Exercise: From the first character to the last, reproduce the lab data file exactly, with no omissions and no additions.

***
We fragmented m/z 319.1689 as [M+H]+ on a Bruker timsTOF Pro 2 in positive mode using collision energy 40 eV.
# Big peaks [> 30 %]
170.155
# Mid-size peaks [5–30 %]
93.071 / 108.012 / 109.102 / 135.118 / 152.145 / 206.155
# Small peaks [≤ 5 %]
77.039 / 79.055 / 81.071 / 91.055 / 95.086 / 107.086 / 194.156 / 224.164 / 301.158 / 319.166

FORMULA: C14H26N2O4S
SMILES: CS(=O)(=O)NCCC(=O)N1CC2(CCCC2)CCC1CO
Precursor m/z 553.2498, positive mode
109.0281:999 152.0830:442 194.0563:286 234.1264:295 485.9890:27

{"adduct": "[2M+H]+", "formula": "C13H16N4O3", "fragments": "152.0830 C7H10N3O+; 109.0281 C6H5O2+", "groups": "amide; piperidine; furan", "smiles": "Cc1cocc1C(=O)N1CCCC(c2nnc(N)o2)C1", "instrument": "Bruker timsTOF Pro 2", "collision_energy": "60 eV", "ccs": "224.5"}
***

We fragmented m/z 319.1689 as [M+H]+ on a Bruker timsTOF Pro 2 in positive mode using collision energy 40 eV.
# Big peaks [> 30 %]
170.155
# Mid-size peaks [5–30 %]
93.071 / 108.012 / 109.102 / 135.118 / 152.145 / 206.155
# Small peaks [≤ 5 %]
77.039 / 79.055 / 81.071 / 91.055 / 95.086 / 107.086 / 194.156 / 224.164 / 301.158 / 319.166

FORMULA: C14H26N2O4S
SMILES: CS(=O)(=O)NCCC(=O)N1CC2(CCCC2)CCC1CO
Precursor m/z 553.2498, positive mode
109.0281:999 152.0830:442 194.0563:286 234.1264:295 485.9890:27

{"adduct": "[2M+H]+", "formula": "C13H16N4O3", "fragments": "152.0830 C7H10N3O+; 109.0281 C6H5O2+", "groups": "amide; piperidine; furan", "smiles": "Cc1cocc1C(=O)N1CCCC(c2nnc(N)o2)C1", "instrument": "Bruker timsTOF Pro 2", "collision_energy": "60 eV", "ccs": "224.5"}